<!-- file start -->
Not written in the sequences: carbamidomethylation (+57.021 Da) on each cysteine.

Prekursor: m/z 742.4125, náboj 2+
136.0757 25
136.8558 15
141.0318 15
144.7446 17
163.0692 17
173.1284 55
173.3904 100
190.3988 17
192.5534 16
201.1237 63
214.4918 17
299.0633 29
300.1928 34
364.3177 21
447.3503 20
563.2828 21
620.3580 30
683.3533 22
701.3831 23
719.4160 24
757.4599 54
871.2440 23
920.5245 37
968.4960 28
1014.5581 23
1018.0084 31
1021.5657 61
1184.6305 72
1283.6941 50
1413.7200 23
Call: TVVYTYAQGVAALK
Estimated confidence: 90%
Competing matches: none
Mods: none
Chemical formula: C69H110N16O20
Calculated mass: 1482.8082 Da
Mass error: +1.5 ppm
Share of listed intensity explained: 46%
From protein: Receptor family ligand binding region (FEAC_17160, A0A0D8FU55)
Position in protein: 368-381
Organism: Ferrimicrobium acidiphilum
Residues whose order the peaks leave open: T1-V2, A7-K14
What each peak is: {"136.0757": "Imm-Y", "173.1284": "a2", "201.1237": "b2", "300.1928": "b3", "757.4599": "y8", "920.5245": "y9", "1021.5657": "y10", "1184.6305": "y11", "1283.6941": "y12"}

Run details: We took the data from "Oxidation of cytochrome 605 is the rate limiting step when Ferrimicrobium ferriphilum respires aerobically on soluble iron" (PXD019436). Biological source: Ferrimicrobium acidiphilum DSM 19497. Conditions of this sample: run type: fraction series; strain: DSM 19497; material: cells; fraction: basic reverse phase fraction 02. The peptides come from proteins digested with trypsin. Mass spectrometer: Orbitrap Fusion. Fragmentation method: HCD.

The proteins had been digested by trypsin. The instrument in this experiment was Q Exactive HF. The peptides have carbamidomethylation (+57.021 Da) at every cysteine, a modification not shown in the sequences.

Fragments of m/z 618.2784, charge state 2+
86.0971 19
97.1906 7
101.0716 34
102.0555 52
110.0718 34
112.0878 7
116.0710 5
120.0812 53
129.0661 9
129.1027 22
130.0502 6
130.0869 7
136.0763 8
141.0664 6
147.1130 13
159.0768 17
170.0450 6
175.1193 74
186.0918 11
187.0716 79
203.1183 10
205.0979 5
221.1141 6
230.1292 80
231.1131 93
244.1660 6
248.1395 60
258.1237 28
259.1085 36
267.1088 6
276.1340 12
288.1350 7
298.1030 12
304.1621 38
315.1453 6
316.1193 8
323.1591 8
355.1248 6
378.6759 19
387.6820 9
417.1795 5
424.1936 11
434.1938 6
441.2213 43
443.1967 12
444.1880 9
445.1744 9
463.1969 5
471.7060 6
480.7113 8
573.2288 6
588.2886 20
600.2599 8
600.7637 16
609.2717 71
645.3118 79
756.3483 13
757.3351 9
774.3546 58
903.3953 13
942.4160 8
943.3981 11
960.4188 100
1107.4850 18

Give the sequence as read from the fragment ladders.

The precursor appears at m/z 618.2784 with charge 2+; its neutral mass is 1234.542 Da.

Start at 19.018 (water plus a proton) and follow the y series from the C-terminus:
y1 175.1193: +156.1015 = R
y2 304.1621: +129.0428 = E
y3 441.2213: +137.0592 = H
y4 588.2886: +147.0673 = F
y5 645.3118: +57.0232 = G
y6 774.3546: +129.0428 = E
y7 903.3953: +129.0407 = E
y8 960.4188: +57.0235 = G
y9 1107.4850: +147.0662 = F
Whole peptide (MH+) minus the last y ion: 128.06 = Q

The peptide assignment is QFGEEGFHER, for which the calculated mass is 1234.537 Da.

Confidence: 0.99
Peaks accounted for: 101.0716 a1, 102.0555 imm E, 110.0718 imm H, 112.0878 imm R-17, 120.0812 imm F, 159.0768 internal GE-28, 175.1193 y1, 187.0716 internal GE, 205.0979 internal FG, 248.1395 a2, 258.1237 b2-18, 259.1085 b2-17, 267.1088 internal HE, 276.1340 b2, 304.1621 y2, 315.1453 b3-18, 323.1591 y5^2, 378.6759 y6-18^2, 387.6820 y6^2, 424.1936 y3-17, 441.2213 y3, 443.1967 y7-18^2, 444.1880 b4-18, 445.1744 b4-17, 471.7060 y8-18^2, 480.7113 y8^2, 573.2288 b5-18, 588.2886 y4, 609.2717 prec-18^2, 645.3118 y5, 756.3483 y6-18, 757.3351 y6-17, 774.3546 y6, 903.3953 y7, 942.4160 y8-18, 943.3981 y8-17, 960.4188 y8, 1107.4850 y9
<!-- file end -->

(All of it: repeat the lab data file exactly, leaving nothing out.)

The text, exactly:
Not written in the sequences: carbamidomethylation (+57.021 Da) on each cysteine.

Prekursor: m/z 742.4125, náboj 2+
136.0757 25
136.8558 15
141.0318 15
144.7446 17
163.0692 17
173.1284 55
173.3904 100
190.3988 17
192.5534 16
201.1237 63
214.4918 17
299.0633 29
300.1928 34
364.3177 21
447.3503 20
563.2828 21
620.3580 30
683.3533 22
701.3831 23
719.4160 24
757.4599 54
871.2440 23
920.5245 37
968.4960 28
1014.5581 23
1018.0084 31
1021.5657 61
1184.6305 72
1283.6941 50
1413.7200 23
Call: TVVYTYAQGVAALK
Estimated confidence: 90%
Competing matches: none
Mods: none
Chemical formula: C69H110N16O20
Calculated mass: 1482.8082 Da
Mass error: +1.5 ppm
Share of listed intensity explained: 46%
From protein: Receptor family ligand binding region (FEAC_17160, A0A0D8FU55)
Position in protein: 368-381
Organism: Ferrimicrobium acidiphilum
Residues whose order the peaks leave open: T1-V2, A7-K14
What each peak is: {"136.0757": "Imm-Y", "173.1284": "a2", "201.1237": "b2", "300.1928": "b3", "757.4599": "y8", "920.5245": "y9", "1021.5657": "y10", "1184.6305": "y11", "1283.6941": "y12"}

Run details: We took the data from "Oxidation of cytochrome 605 is the rate limiting step when Ferrimicrobium ferriphilum respires aerobically on soluble iron" (PXD019436). Biological source: Ferrimicrobium acidiphilum DSM 19497. Conditions of this sample: run type: fraction series; strain: DSM 19497; material: cells; fraction: basic reverse phase fraction 02. The peptides come from proteins digested with trypsin. Mass spectrometer: Orbitrap Fusion. Fragmentation method: HCD.

The proteins had been digested by trypsin. The instrument in this experiment was Q Exactive HF. The peptides have carbamidomethylation (+57.021 Da) at every cysteine, a modification not shown in the sequences.

Fragments of m/z 618.2784, charge state 2+
86.0971 19
97.1906 7
101.0716 34
102.0555 52
110.0718 34
112.0878 7
116.0710 5
120.0812 53
129.0661 9
129.1027 22
130.0502 6
130.0869 7
136.0763 8
141.0664 6
147.1130 13
159.0768 17
170.0450 6
175.1193 74
186.0918 11
187.0716 79
203.1183 10
205.0979 5
221.1141 6
230.1292 80
231.1131 93
244.1660 6
248.1395 60
258.1237 28
259.1085 36
267.1088 6
276.1340 12
288.1350 7
298.1030 12
304.1621 38
315.1453 6
316.1193 8
323.1591 8
355.1248 6
378.6759 19
387.6820 9
417.1795 5
424.1936 11
434.1938 6
441.2213 43
443.1967 12
444.1880 9
445.1744 9
463.1969 5
471.7060 6
480.7113 8
573.2288 6
588.2886 20
600.2599 8
600.7637 16
609.2717 71
645.3118 79
756.3483 13
757.3351 9
774.3546 58
903.3953 13
942.4160 8
943.3981 11
960.4188 100
1107.4850 18

Give the sequence as read from the fragment ladders.

The precursor appears at m/z 618.2784 with charge 2+; its neutral mass is 1234.542 Da.

Start at 19.018 (water plus a proton) and follow the y series from the C-terminus:
y1 175.1193: +156.1015 = R
y2 304.1621: +129.0428 = E
y3 441.2213: +137.0592 = H
y4 588.2886: +147.0673 = F
y5 645.3118: +57.0232 = G
y6 774.3546: +129.0428 = E
y7 903.3953: +129.0407 = E
y8 960.4188: +57.0235 = G
y9 1107.4850: +147.0662 = F
Whole peptide (MH+) minus the last y ion: 128.06 = Q

The peptide assignment is QFGEEGFHER, for which the calculated mass is 1234.537 Da.

Confidence: 0.99
Peaks accounted for: 101.0716 a1, 102.0555 imm E, 110.0718 imm H, 112.0878 imm R-17, 120.0812 imm F, 159.0768 internal GE-28, 175.1193 y1, 187.0716 internal GE, 205.0979 internal FG, 248.1395 a2, 258.1237 b2-18, 259.1085 b2-17, 267.1088 internal HE, 276.1340 b2, 304.1621 y2, 315.1453 b3-18, 323.1591 y5^2, 378.6759 y6-18^2, 387.6820 y6^2, 424.1936 y3-17, 441.2213 y3, 443.1967 y7-18^2, 444.1880 b4-18, 445.1744 b4-17, 471.7060 y8-18^2, 480.7113 y8^2, 573.2288 b5-18, 588.2886 y4, 609.2717 prec-18^2, 645.3118 y5, 756.3483 y6-18, 757.3351 y6-17, 774.3546 y6, 903.3953 y7, 942.4160 y8-18, 943.3981 y8-17, 960.4188 y8, 1107.4850 y9